Len Melisurgo may be reached at LMelisurgo@njadvancemedia.com. Follow him on Twitter @LensReality or like him on Facebook. Find NJ.com on Facebook.
    THREADS
    Hi; Moon we are back!!!
    Happy New Year!
    Gene Ching
    Publisher www.KungFuMagazine.com
    Author of Shaolin Trips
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  2. #32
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    Total Lunar Eclipse

    Coincidentally, I was looking for a book last weekend and I couldn't find it. I know I have it buried in my clutter.

    THIS WEEK’S TOTAL LUNAR ECLIPSE WANTS YOU TO TIE UP LOOSE ENDS TO DECLUTTER YOUR LIFE
    GOOD ADVICE
    JENNIFER RACIOPPI, JANUARY 5, 2020


    Photo: Getty Images/m-gucci

    The universe wastes no time as we find our footing in the New Year, dropping us into the deep end of the cosmic pool. This week, we settle into the astrological intensity that will define much of the year ahead as Saturn and Pluto experience their conjunction at 22 degrees of Capricorn. These planets joining forces in Capricorn unleashes unbridled power to catalyze change in your life. Though, fair warning: The force may take us through a metaphorical swamp before guiding us to the valley—and we’ll feel that effect with extra intensity on Friday, January 10, as we experience a total lunar eclipse.


    Yep, it’s eclipse season, which means we’ll be ascending in our schedules and plans, but not before exploring laterally. Only afterward will that rising motion become possible. This full moon directly opposes the Saturn, Pluto, and Mercury conjunction, but even more importantly, the sun conjoins this powerful stellium in Capricorn, intensifying the cosmic event even more.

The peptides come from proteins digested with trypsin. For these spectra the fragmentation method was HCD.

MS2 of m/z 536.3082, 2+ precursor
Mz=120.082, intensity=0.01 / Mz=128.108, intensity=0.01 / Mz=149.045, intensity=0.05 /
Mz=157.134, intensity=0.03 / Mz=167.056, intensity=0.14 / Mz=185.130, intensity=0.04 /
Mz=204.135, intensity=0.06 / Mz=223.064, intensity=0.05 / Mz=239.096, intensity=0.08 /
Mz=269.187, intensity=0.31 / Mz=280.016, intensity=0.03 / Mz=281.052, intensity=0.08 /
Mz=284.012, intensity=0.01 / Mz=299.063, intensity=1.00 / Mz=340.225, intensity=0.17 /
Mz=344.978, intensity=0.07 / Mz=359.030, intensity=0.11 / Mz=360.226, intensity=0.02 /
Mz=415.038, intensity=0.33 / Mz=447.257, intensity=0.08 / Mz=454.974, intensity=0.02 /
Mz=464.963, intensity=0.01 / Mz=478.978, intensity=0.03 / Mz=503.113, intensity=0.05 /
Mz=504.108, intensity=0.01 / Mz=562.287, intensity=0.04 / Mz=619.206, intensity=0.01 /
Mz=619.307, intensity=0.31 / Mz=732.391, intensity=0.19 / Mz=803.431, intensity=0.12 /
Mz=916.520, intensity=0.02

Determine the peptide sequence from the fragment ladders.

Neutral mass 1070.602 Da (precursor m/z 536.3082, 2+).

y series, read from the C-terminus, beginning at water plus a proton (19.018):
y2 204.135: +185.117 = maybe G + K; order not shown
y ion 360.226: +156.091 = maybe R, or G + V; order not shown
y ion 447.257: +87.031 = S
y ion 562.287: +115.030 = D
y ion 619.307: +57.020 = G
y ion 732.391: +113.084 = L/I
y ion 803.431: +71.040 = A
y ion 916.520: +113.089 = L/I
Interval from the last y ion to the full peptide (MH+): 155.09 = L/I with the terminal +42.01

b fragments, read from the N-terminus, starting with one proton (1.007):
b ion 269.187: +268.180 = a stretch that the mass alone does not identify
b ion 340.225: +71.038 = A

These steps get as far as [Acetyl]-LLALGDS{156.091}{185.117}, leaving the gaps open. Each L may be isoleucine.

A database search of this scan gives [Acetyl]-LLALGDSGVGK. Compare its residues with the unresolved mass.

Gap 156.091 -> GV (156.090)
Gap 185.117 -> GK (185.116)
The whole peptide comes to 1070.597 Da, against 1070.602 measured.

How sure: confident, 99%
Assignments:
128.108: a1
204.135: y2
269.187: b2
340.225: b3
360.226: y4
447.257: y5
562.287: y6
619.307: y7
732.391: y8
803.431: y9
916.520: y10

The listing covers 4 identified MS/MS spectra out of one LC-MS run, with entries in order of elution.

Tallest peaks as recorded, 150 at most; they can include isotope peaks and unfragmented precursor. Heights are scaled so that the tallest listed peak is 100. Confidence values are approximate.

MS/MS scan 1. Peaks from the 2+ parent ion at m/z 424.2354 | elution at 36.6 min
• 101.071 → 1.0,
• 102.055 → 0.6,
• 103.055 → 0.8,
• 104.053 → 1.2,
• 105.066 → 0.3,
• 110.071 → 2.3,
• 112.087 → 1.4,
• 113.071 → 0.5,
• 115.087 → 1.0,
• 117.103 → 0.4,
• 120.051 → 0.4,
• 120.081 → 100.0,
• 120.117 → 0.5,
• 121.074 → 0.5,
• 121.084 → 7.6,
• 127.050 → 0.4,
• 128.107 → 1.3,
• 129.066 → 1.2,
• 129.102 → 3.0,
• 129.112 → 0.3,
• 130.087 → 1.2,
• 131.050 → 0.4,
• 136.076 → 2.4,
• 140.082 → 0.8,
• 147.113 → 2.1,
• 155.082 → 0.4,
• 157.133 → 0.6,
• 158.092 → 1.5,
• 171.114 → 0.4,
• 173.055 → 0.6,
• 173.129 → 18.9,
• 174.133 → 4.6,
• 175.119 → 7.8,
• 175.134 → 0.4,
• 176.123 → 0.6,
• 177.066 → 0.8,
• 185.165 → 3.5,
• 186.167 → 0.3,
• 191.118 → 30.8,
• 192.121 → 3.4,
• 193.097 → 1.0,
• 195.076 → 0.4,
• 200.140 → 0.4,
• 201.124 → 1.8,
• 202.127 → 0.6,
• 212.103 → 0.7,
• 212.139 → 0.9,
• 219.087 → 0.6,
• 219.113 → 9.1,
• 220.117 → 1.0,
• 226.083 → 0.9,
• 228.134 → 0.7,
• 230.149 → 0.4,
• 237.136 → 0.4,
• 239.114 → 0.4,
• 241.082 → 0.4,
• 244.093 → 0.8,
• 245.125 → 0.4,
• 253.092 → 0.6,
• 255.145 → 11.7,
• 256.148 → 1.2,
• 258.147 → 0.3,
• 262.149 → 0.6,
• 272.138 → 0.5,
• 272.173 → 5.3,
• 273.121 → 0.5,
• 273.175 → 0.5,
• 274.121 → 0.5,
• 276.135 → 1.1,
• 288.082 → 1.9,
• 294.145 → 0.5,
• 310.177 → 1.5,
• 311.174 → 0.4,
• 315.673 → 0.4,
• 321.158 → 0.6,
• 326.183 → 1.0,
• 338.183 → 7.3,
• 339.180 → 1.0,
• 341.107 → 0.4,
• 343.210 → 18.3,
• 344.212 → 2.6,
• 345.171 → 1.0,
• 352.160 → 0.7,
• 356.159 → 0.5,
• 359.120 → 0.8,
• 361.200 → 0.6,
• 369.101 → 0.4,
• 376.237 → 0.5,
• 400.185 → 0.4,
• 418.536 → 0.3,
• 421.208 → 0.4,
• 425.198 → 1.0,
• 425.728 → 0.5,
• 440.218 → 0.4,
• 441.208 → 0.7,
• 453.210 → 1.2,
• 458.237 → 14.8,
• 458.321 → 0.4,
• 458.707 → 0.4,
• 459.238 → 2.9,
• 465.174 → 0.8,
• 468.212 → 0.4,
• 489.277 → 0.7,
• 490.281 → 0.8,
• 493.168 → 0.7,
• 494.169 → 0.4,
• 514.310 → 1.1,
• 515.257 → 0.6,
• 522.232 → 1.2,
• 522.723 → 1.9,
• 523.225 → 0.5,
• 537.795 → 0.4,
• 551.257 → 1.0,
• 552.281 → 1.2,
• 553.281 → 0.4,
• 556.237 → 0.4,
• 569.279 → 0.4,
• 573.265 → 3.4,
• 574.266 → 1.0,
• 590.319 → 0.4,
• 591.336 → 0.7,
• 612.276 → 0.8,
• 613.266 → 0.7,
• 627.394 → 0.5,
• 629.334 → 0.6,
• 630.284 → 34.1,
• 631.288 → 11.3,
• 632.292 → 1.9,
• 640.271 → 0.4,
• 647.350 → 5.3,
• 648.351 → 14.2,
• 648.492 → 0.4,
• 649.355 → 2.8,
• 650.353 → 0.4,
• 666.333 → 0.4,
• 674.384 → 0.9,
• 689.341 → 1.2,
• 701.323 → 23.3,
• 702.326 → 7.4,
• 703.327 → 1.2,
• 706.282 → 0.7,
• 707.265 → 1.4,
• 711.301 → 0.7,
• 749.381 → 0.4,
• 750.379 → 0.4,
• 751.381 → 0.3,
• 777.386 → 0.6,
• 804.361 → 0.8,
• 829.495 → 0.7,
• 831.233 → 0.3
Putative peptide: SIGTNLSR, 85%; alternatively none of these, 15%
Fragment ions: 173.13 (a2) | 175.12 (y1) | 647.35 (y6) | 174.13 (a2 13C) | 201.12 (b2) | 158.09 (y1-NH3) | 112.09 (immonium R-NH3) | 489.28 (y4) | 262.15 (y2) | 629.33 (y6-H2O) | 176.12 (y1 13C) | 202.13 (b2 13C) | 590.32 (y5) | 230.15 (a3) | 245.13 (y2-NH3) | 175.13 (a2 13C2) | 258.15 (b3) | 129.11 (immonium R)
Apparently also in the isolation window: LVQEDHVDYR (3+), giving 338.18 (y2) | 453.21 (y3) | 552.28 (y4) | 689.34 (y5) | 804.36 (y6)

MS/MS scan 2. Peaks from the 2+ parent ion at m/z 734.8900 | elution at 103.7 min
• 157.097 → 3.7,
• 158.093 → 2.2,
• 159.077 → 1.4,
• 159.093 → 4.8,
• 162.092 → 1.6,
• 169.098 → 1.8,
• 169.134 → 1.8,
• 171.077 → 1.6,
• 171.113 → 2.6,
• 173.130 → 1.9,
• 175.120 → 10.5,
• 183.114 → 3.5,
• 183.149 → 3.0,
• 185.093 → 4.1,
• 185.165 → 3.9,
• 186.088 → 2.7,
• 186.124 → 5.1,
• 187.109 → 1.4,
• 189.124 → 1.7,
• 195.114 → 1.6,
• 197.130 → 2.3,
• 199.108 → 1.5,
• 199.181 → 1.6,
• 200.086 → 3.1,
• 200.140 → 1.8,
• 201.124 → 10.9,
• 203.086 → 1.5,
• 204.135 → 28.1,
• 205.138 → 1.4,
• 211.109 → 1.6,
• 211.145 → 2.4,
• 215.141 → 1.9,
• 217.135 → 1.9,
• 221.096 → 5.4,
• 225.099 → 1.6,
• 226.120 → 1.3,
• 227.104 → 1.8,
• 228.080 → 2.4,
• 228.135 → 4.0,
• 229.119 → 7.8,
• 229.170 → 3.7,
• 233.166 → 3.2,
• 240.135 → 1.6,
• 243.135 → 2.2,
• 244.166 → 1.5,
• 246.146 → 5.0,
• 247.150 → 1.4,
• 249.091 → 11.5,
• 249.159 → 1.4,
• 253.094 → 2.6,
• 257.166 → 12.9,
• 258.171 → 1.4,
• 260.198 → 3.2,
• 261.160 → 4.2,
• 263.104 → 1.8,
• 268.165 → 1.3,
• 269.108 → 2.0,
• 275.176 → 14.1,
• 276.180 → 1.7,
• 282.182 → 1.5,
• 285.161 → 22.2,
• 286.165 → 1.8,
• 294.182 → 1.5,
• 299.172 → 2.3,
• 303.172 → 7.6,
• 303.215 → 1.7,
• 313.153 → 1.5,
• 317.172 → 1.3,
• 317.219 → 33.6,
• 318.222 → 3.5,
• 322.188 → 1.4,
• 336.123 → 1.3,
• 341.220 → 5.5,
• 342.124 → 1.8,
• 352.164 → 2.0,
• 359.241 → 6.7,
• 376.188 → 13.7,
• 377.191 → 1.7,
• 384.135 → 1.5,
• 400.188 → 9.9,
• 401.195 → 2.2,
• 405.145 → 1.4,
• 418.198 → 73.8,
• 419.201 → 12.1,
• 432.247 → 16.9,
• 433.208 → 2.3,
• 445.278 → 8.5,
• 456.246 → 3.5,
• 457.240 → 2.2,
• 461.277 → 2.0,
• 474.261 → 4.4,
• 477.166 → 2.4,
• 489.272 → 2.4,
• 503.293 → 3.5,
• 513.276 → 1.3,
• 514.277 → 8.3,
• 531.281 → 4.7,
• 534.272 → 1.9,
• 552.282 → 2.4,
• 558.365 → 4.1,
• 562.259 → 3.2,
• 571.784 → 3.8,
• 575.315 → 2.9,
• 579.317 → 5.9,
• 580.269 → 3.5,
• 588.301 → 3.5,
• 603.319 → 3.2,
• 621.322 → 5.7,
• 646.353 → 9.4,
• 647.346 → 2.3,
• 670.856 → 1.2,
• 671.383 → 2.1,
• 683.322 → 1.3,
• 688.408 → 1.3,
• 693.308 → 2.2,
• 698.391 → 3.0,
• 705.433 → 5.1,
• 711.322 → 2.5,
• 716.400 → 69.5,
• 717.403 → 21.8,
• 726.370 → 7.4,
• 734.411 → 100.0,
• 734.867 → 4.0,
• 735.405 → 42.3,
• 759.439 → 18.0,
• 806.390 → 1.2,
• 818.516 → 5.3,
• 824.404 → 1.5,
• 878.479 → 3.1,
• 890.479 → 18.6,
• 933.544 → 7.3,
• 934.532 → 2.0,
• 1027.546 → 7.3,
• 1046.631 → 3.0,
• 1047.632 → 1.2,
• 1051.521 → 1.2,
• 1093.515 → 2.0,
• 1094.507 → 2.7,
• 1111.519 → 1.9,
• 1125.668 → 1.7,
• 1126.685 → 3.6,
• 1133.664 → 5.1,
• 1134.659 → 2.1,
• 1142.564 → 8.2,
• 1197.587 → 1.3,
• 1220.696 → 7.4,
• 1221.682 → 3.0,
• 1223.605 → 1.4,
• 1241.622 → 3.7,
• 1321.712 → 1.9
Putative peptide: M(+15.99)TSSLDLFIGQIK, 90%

It’s critical to take time right now to evaluate what’s concluding in your life: What projects, relationships, work dynamics, or personal patterns require a wrap-up?

    Given our recent entrance into a new decade and the sweet solar eclipse that closed out December, it’s critical to take time right now to evaluate what’s concluding in your life: What projects, relationships, work dynamics, or personal patterns require a wrap-up? While this might feel abrupt, you can’t fight the changes happening now. Remember, a total lunar eclipse commands the power of a typical full moon, multiplied by at least three. It’s a cosmic, universal force that asks you to yield to it humbly. Embracing your humanity, staying down to earth, and being as flexible as possible now will help you seamlessly integrate the changes afoot.

    The sun represents our identity, while the moon represents our emotional needs. With the moon moving into the Earth’s shadow, we are asked to pay attention to the shadows within. Disowned aspects of the self require attention now, and that’ll make emotions feel super-intense. Even more importantly, though, the truth will reveal itself with remarkable clarity in the days leading up to and beyond this total lunar eclipse.

    The eclipse itself perfects at 2:21 p.m., EST, on Friday. Despite popular lore that making lunar charged moon water or exposing yourself to the moon on this day will amplify your powers, the truth is, lunar eclipses are inauspicious. They can, and often do, feel like an energetic knockdown rather than a buildup. So, limiting your exposure to the moon, as opposed to intentionally increasing it, will help you feel contained and protected.